One Physician from Santa Clarita perfectly sums up the concerns:
Putting financial burdens on doctors for better results ignores social factors, including personal compliance.
Some skin in the game, however, is exactly what we need to demand of physicians.
Under its current structure, Medicare - as with private insurance - reimburses providers based on the complexity (determined somewhat arbitrarily through the Resource Based Relative Value Scale) and volume of their procedures. Predictably, as with any volume-based payment system, this encourages overuse of the system and contributes to fraud. While private insurance, not reliant on taxpayer money, has significant incentive to reduce waste and fraud resulting in higher overhead, Medicare instead has an incentive to keep such "overhead" costs low, resulting in unrealistically low administrative expenses (if Medicare were to combat fraud at the same level as private insurance, their administrative expenses would likely be similar). These dynamics mean that fee-for-service reimbursements may work with private insurance (which tries to reduce waste and fraud) but may not be appropriate for a government program with less incentive to do so.
Under a bundled payment structure, care providers would receive a sum of money to provide for the healthcare needs of their patients while still ensuring quality. By tying providers' income to the health of their patients rather than the volume of care provided, two problems are addressed: first, the perverse incentive to needlessly increase the volume of high paid specialist services is minimized; but secondly, it eliminates the need to constantly return to bickering over Medicare's Sustainable Growth Rate, since growth would be more manageable under pre-determined budgets.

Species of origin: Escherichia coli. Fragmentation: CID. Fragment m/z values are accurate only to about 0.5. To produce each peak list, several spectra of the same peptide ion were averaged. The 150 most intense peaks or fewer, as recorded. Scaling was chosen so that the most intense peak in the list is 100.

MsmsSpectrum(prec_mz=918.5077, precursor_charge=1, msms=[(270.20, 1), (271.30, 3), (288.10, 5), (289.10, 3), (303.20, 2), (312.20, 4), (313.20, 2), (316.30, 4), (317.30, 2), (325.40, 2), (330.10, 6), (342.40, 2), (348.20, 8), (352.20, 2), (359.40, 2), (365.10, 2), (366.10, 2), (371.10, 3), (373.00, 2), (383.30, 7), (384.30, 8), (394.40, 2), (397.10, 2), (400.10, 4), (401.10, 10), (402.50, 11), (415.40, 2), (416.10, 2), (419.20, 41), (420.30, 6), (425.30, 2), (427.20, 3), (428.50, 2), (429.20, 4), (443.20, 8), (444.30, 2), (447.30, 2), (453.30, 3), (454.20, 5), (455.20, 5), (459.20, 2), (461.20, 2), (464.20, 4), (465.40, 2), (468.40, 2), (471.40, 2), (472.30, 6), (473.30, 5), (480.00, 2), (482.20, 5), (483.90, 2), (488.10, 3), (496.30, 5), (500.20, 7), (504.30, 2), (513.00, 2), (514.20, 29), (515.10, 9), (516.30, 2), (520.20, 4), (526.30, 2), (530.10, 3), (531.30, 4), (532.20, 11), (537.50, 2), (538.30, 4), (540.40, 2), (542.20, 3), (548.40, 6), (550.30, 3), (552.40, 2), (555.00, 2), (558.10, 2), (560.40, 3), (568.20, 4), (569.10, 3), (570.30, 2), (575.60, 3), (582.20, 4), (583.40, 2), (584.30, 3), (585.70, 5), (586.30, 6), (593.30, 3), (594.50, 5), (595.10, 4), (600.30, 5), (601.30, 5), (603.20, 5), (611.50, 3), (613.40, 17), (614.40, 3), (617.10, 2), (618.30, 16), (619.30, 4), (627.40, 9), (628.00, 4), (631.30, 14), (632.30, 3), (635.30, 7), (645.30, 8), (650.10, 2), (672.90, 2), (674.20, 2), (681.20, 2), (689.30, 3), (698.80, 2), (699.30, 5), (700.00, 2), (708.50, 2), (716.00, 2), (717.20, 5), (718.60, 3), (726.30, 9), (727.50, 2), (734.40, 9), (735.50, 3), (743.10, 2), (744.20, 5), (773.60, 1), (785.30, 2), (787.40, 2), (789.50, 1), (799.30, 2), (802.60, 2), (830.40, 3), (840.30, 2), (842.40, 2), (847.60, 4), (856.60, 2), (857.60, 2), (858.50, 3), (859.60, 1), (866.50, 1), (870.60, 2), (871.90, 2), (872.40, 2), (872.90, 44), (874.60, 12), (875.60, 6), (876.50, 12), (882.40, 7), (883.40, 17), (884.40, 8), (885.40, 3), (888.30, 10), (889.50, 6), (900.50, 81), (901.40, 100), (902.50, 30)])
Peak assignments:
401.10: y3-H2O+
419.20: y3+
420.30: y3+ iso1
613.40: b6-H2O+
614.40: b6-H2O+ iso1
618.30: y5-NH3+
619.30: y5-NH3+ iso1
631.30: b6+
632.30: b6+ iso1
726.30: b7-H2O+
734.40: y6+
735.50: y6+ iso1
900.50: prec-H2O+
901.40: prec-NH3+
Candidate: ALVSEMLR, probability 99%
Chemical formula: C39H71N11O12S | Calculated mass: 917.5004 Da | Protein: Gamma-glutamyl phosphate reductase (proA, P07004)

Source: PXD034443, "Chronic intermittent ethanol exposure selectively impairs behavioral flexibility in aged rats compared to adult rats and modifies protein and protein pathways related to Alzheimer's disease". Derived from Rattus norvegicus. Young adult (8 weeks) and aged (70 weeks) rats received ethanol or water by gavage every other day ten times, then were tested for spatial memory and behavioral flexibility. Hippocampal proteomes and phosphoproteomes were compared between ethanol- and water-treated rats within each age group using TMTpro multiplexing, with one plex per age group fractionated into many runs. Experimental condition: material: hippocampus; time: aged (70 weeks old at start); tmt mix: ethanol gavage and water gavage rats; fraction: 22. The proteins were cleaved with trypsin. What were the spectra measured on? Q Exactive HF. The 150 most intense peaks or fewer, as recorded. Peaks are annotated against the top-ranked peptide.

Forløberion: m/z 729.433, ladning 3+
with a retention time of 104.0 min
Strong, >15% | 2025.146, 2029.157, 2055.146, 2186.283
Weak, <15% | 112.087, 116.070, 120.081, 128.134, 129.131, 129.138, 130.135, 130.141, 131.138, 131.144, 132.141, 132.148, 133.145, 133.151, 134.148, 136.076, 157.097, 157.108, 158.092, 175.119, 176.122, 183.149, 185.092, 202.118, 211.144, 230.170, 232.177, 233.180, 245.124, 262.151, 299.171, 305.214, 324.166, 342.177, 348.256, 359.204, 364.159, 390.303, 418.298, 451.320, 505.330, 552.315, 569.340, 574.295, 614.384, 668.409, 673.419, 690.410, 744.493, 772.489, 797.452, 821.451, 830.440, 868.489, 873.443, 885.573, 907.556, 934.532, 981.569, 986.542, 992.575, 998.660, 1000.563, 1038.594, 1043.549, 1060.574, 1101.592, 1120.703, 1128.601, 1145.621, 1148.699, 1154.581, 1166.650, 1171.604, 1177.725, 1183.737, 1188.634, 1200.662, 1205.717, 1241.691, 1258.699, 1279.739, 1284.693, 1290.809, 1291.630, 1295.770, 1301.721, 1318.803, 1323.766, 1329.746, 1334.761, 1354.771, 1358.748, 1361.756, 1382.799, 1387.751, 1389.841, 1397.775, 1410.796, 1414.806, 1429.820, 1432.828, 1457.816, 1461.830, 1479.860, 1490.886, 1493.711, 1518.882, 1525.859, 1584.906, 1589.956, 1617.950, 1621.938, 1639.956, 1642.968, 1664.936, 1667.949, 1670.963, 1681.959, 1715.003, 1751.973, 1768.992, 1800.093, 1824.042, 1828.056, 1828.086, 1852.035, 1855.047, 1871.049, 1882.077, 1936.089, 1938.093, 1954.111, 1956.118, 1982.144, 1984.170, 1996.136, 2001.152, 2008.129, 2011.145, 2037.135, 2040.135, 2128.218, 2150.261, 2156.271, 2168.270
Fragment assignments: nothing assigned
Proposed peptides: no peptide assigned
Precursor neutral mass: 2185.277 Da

Indeed, the original LA Times article cites a study showing a 10 percent reduction in costs under a bundled payment approach, with the same level of quality of care.
But it's important to also realize the difficulties that physicians would face if Medicare adopted bundled payments. The same physician concerned about taking on financial burdens also worries about tort reform:
There is also a chance that should I neglect to order a test, I'll get sued by an avaricious malpractice lawyer.
For real Medicare reform to take place, physicians have to be held accountable not only for a patient's health, but also for unnecessary costs incurred by the publicly-funded system. At the same time, other healthcare reforms will be necessary to align the rest of the system with the new reimbursement schemes, and this will no doubt include tort reform. Bundled payments offer a good start to help cut the overuse of Medicare, while ensuring that beneficiaries still receive the same quality of care.